The cheapest Nokia Android smartphone is here and if first impressions are anything to go by, the Nokia 2 packs quite a punch. HMD Global, the small Finnish firm behind Nokia’s comeback into the smartphone game seems to be quite bullish about the Nokia 2. In fact, Juho Sarvikas, HMD Global’s Chief Product Officer believes that the phone delivers on the four main aspects people look for in a budget smartphone – great battery life, a good display, 4G connectivity and good cameras.

Nokia 2 is an out and out phone for the masses. If that was not clear from the outset, HMD Global decided to launch the phone in a metro station – in amongst the masses so as to speak – to hammer home the point. So what does the entry point into Nokia’s fascinating new Android world bring to the table? Nokia’s second coming has never been about paper specifications – and the same is true for the Nokia 2. The specification list is quite modest – there is a gigabyte of RAM, 8GB of internal storage which can be expanded via a microSD card, the Snapdragon 212 processor and 4G VoLTE support.

What HMD Global claims they have concentrated on is user experience – via the efficient Snapdragon 212 processor which they claim delivers great battery life, a high contrast LTPS display which uses less power and a pure and unfettered build of stock Android devoid of any unneeded gimmicks, bloat or overlays. Despite these claims, the phone did exhibit signs of lag during my brief hands on with the device. Just like the entire Android Nokia line-up, Stock Android on board was smooth and a delight to use – but it did feel like the Snapdragon 212 was struggling to keep up with the workload. I will have to test it fully to see how the phone performs under intensive use and whilst playing games. The Nokia 2 also comes with HMD Global’s promise of timely updates – both monthly security patches and yearly Android versions. The Nokia 2 will ship with Android Nougat out of the box but HMD Global has confirmed that an update to Android 8.0 Oreo is on the way.

Where the Nokia 2 succeeds – and succeeds massively – is design and build quality.

While it is too early to comment on battery life, HMD Global claims the phone delivers a two-day battery life. We have seen such bold claims in the past from many manufacturers which have turned out to be nothing but snake oil, so you will have to wait for the Nokia 2’s full review for a verification of these assertions.

When quizzed about unrealistic battery life claims, HMD Global’s Chief Product Officer Juho Sarvikas just told me to wait till I can test it out for myself. Supreme confidence in one’s product indeed. Where the Nokia 2 succeeds – and succeeds massively – is design and build quality. The phone simply does not look or feel cheap in any way whatsoever. It has a removable polycarbonate back which is mated to an aluminium frame (Series 6000 aluminium) for rigidity. To put it simply, the Nokia 2 manages to achieve the rare feat of looking and feeling like a phone above its price range. The phone is available in three colour options – copper, white and black. It looks especially sleek and Stormtrooper like in the white variant which comes with a black coloured mid-frame. In what is becoming a tradition with my Nokia phone reviews, I once again tried bending the phone. Just like the previous Nokia devices, the Nokia 2 didn’t flinch. Once again, HMD Global must be lauded for constructing a rock solid smartphone – even at this price range where many manufacturers compromise on build quality.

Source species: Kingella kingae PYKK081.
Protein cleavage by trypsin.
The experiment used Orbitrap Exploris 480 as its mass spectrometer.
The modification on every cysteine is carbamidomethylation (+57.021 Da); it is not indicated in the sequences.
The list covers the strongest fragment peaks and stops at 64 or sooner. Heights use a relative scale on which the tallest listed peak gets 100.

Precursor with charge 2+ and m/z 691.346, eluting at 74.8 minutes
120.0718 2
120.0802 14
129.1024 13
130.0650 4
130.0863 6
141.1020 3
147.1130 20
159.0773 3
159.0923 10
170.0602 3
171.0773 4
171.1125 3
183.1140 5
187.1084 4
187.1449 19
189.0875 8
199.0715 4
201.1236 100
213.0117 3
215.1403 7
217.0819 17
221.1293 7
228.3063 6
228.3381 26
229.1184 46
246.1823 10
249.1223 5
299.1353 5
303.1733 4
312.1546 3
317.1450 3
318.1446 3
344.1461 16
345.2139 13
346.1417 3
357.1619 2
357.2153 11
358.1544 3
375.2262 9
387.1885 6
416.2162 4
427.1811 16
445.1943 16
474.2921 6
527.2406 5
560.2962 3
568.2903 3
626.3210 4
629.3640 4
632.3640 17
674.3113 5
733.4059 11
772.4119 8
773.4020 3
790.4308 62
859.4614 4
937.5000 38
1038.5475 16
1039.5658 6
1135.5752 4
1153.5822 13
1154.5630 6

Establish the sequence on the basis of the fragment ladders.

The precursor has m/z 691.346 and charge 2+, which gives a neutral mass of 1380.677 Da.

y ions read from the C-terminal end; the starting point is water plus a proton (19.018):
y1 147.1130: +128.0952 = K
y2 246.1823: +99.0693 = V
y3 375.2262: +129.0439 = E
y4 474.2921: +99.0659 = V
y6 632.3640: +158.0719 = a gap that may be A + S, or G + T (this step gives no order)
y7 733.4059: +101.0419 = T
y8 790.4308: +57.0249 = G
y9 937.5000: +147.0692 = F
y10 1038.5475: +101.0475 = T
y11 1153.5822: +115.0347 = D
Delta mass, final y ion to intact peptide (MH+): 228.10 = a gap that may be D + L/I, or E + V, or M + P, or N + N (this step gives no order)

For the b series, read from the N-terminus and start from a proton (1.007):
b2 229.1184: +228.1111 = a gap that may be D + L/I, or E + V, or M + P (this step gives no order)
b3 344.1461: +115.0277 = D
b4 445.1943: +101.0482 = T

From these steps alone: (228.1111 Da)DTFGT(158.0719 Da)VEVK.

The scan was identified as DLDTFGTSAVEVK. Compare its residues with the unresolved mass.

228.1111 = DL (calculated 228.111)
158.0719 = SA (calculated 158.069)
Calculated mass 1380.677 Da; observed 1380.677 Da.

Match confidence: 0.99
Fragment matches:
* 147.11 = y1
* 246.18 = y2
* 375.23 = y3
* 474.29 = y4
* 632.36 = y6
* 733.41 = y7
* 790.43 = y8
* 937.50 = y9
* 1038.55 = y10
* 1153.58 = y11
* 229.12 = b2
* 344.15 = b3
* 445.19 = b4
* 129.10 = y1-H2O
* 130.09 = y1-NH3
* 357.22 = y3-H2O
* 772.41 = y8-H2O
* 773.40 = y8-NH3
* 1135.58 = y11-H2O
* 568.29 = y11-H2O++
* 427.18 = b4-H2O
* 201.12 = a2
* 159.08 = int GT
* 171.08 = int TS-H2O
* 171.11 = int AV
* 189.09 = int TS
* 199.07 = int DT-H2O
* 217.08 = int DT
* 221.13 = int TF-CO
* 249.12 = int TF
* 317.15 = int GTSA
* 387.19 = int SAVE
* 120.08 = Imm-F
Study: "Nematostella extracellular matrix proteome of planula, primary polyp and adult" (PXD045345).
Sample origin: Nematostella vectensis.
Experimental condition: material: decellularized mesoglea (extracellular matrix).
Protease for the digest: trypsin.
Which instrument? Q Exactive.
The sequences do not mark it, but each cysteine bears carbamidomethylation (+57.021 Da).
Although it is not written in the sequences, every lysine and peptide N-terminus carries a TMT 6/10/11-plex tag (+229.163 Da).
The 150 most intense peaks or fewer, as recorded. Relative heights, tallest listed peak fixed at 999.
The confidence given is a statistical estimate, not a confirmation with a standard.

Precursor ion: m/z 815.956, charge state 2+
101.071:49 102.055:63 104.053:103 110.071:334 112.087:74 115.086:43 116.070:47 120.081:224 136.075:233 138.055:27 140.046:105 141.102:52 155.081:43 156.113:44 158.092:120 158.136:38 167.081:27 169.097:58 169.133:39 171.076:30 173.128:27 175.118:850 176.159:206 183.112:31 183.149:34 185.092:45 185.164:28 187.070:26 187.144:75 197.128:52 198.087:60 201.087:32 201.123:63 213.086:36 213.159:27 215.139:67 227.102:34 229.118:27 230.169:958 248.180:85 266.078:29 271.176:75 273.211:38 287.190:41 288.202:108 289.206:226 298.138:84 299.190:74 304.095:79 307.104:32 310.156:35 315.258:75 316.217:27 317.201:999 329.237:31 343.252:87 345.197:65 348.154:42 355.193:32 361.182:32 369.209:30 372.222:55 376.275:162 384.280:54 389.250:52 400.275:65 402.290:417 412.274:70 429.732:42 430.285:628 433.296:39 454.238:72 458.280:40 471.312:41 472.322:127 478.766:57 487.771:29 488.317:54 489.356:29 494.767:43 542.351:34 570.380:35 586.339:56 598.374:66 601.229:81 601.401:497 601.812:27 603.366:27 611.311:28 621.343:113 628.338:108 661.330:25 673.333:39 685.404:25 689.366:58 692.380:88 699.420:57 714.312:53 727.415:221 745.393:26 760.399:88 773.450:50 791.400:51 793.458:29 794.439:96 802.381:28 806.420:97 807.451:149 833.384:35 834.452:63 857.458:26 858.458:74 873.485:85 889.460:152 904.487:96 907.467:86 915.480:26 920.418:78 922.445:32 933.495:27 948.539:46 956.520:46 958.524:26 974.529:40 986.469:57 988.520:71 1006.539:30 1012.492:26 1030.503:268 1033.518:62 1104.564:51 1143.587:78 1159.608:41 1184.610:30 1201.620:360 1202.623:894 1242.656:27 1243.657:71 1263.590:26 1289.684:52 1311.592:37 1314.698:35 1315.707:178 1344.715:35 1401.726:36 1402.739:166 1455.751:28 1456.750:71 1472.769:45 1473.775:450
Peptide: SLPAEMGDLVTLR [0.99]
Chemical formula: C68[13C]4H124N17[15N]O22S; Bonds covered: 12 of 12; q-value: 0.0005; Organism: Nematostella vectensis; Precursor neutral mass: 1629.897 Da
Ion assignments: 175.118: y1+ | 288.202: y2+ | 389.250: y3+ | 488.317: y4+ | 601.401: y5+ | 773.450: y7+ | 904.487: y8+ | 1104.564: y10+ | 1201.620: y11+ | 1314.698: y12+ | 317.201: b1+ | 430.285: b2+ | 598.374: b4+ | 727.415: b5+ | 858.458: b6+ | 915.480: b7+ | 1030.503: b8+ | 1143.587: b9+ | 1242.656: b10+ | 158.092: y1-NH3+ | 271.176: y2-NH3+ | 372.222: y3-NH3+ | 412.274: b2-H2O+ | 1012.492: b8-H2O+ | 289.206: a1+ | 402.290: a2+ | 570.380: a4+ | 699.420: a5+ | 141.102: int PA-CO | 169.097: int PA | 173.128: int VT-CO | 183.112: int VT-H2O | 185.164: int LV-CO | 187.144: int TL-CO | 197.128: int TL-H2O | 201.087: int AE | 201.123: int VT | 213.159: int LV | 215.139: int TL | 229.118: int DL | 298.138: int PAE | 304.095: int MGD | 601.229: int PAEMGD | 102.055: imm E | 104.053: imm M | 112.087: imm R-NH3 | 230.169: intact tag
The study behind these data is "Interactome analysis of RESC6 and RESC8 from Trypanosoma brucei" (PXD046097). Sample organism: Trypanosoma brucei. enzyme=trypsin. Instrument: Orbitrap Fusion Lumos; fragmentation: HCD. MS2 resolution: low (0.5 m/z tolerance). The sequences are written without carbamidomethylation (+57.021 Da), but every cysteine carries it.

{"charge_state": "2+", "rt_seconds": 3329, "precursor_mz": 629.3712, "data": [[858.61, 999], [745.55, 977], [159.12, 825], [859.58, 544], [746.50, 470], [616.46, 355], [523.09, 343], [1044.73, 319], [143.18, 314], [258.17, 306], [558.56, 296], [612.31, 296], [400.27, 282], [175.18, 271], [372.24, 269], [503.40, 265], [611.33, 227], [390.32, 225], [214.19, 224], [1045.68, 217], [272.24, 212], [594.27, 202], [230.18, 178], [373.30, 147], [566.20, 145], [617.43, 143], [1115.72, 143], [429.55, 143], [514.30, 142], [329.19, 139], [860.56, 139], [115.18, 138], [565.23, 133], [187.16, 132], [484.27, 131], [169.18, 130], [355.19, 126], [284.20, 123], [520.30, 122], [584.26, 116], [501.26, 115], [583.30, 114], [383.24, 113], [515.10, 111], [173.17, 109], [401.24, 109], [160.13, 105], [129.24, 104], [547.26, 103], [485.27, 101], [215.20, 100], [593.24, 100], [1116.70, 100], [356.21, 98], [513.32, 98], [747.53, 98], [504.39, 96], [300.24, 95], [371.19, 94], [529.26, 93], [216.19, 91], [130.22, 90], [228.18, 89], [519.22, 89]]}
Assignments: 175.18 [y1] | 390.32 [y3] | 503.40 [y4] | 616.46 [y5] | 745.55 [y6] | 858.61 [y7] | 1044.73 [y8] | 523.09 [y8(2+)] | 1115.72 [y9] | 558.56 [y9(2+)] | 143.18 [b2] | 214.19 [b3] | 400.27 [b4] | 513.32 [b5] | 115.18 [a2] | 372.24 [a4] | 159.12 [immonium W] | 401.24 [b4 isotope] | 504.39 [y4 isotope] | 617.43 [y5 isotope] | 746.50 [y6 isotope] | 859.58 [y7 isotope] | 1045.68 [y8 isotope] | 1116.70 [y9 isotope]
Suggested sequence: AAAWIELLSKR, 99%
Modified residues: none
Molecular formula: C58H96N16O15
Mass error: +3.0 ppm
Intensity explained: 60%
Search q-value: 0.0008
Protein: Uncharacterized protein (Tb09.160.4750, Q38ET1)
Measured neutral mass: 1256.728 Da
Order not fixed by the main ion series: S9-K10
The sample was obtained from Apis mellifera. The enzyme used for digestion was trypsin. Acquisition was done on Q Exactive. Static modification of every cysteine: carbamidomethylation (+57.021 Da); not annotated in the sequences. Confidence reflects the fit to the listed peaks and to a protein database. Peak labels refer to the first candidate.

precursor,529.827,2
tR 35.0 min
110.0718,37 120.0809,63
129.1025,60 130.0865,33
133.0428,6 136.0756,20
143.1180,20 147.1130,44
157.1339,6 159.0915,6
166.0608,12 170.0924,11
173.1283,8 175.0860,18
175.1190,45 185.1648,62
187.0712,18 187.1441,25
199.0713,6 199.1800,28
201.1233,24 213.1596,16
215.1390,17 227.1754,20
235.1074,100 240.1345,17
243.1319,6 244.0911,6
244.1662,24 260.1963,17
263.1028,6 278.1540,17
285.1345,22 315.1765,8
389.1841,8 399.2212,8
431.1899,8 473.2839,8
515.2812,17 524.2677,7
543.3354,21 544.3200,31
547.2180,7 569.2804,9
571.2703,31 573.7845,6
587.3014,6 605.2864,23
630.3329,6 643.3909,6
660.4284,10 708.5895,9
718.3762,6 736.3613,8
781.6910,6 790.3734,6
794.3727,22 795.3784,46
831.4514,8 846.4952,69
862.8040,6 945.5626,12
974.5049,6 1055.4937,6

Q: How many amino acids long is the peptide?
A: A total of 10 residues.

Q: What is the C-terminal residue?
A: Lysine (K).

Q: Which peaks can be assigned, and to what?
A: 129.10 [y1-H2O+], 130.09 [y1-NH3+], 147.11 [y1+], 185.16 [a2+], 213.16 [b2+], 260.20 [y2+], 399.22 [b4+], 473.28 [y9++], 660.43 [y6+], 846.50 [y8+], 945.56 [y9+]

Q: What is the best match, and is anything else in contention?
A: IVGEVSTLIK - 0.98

The 5-inch HD display on board seems adequate with decent viewing angles and natural, if not very punchy colours. The display is covered with Gorilla Glass 3 for protection against nicks and scratches. A final evaluation of the display will have to wait till the full review of the Nokia 2. As mentioned above, HMD Global is very proud of the LTPS technology used in the display which they claim results in 15% lower power consumption and as a result better battery life.

Nokia’s second coming has never been about paper specifications – and the same is true for the Nokia 2

What does 99 Euros (roughly Rs 7,000) fetch you in terms of imaging prowess? An 8MP camera at the rear with an LED flash and a 5MP fixed focus camera up front for selfies. During my limited time with the device, the rear camera seemed par for the course, producing images with fairly decent dynamic range and detail. However, one should keep their expectations in check with a camera at this price range. While I am yet to test the rear camera fully, suffice to say it will not blow you away. The front camera seemed to produce decent shots – suitable enough for social media use anyway.

All in all, the Nokia 2 seems like quite a competent budget smartphone by the folks over in Finland. It seems to carry forward the positives of past Nokia phones – great build quality and design, a lean and mean software experience and the promise of timely updates. This time around, HMD Global has added a king size battery and a killer price tag to the mix.

However, do not get your cheque books out yet – the processor and RAM are big question marks and could be the limiting factor. And whether the battery life is actually as good as the company says it is, will only be answered with the full review.



Source link